Altitude Air temporarily suspends its operation following the crash

Posted on by Admin

-KATHMANDU

Altitude Air has temporarily suspended the flight operations after the catastrophic accident of ‘9N-ALS’ H125 Helicopter at dense SatyaDevi Area forest, of Dhading district at 5500 feet.

According to Altitude Air Official’s, the management of the airline has officially decided not to operate its helicopter until further notice. The Normal Flight operation is anticipated to resume after the internal investigation will be accomplished.

The precise circumstances are yet to be discovered. For probing the cause behind the mishap, the investigation team has been set. The Ministry had formed three-member team led by Joint Secretary of MoCTCA Mr. Buddhi Sagar Lamichhane, Senior Captain Siddhartha Jung Gurung from Simrik Air, Chief Engineer Meghendra Kumar Shrestha of Summit Air.

An H125 single-engine helicopter with call sign ‘9N-ALS’ was en-route to Kathmandu from Samagaun, Gorkha airlifting a patient along with other passengers. The Helicopter which was scheduled to Land Kathmandu by 08:18 AM NST from Samagaun but went missing after it lost a radio communication with Kathmandu tower after flying some 20 miles. The Helicopter crashed in a dense forest, there was no fire on impact, bad weather condition and rugged terrain delayed the rescue team on the scene. There were seven people on-board including one crew.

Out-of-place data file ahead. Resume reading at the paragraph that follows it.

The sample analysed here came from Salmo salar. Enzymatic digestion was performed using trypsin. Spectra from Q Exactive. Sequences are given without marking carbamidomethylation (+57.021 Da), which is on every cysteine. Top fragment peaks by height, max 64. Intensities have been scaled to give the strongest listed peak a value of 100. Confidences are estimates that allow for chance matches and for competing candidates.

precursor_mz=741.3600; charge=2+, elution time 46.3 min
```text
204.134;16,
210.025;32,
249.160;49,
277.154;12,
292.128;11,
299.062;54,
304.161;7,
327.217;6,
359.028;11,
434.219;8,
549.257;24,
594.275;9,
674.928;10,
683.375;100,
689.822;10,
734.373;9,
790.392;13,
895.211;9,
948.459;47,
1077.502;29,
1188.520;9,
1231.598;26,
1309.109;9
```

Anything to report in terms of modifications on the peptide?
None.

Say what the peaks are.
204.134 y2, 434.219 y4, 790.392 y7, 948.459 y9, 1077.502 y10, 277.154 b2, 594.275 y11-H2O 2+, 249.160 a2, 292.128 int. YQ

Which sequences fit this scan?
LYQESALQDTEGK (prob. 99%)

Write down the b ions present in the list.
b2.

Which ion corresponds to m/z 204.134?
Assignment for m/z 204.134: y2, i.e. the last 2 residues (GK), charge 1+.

Sr. Captain Nischal K.C., Japanese national Hiromi Komatsu (68), Nepali citizens namely Dilli Bahadur Gurung (40), Hira Sherpa of (37), Chowang Sherpa (22) and Sunil Tamang (22) have been killed in the tragedy. But, the only survivor of the crash Lho Ani Dolma Diki was rescued and is currently having her normal breaths at Medicity Hospital.

This accident has alarmed authorities on taking initiatives for preventing such accident.

In 2016, seven people were killed in a ‘9N-ALA’ AS 350 helicopter crash 22 kilometers (14 miles) north of the capital. There were multiple helicopter accidents, claiming over a dozen lives, in the wake of a powerful 2015 earthquake when choppers were used to rescue the injured and deliver aid to communities cut off by the disaster. This shows that operations continue to be conducted in violation of the norms for VFR flights, that too in adverse weather conditions.

A relevant ICAO standard for conducting flights under visual flight rules states, “A flight to be conducted in accordance with visual flight rules (VFR) shall not be commenced unless current meteorological reports or a combination of current reports and forecasts indicate that the meteorological conditions along the route or that part of the route to be flown or in the intended area of operations under VFR will, at the appropriate time, be such as to render compliance with these rules possible.”

Additionally, the same ICAO annex also requires enabling the operator’s flight dispatchers to furnish the pilot-in-command while in flight, by appropriate means, with information which may be necessary for the safe conduct of the flight. Besides, it requires the dispatcher in case of emergency to convey safety-related information to the pilot-in-command that may be necessary for the safe conduct of the flight, including information related to any amendments to the flight plan that become necessary in the course of the flight.

Nepal has a booming private helicopter industry, flying tourists and goods to remote corners of the Himalayan nation where road access is limited or non-existent.

The European Union banned all Nepalese airlines following international alarm over the country’s air safety record.

About the Author